4.Nothing should stop you from doing what you’re passionate about. (Mary Seacole)
We’d all like to think that discrimination no longer exists in modern society, but there are still incidents that rear their nasty heads. But it should not influence your life for the worse.

For Jamaican-born Mary Seacole, who lived in the 1800s, faced the racial discrimination that threatened to hold her back. Even Florence Nightingale herself passed Seacole over and refused to include her in the group of nurses she took to the Crimea to care for soldiers injured in the Crimean War. But Seacole borrowed money and went there on her own anyway, ignoring the racial barriers in place to keep her from achieving her dream. She spent most of her life living on the edge of poverty; fundraising efforts were what helped her to travel to various parts of the world throughout her life, providing nursing care to the sick.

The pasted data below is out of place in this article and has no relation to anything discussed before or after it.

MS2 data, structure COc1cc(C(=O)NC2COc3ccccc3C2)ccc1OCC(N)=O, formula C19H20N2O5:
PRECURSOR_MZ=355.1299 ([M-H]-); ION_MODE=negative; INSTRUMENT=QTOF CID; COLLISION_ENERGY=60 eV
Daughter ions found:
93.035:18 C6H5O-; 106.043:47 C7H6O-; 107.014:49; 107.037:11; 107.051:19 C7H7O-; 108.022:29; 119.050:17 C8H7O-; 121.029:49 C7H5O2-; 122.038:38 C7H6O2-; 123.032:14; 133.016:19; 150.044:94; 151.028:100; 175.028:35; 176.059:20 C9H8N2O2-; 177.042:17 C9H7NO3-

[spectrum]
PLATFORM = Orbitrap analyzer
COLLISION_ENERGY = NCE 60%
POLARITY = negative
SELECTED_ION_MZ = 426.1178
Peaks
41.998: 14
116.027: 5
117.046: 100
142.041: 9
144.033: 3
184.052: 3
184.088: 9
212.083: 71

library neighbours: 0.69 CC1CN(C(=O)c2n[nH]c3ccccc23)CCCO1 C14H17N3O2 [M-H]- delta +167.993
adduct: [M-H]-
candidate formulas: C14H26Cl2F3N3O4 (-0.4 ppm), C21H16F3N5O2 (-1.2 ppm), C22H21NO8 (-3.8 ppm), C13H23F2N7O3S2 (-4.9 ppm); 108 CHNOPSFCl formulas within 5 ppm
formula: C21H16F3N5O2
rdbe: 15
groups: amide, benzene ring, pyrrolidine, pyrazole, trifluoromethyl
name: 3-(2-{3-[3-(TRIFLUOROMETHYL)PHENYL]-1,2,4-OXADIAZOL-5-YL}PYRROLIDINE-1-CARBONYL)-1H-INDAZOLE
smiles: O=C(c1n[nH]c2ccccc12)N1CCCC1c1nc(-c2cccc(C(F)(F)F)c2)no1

5.Provide care for the whole person, not just the disease or illness. (Virginia Avenel Henderson)
Credited with the development of Nursing theory that promoted a profoundly humanitarian perspective, Virginia Avenel Henderson started out as a public health nurse and then became a full-time nursing instructor in Virginia.

She is often quoted for her saying: “The unique function of the nurse is to assist the individual, sick or well, in the performance of those activities contributing to health or its recovery (or to peaceful death) that he would perform unaided if he had the necessary strength, will or knowledge. And to do this in such a way as to help him gain independence as rapidly as possible.”

Rather than concentrating on nursing techniques or procedures, she focused on the fundamental role of the nurse in relation to patients and felt that psychiatric nursing was a critical component of nursing training. She was one of the earliest proponents of the idea that nursing should care for all aspects of the individual—a concept that permeates modern healthcare. An idea that should be central to all patient care. You are treating a whole person, not just an organ or a limb.

Wise words from these nursing greats. Do you have any wisdom from a nursing great that has touched your life? Share in the comments below.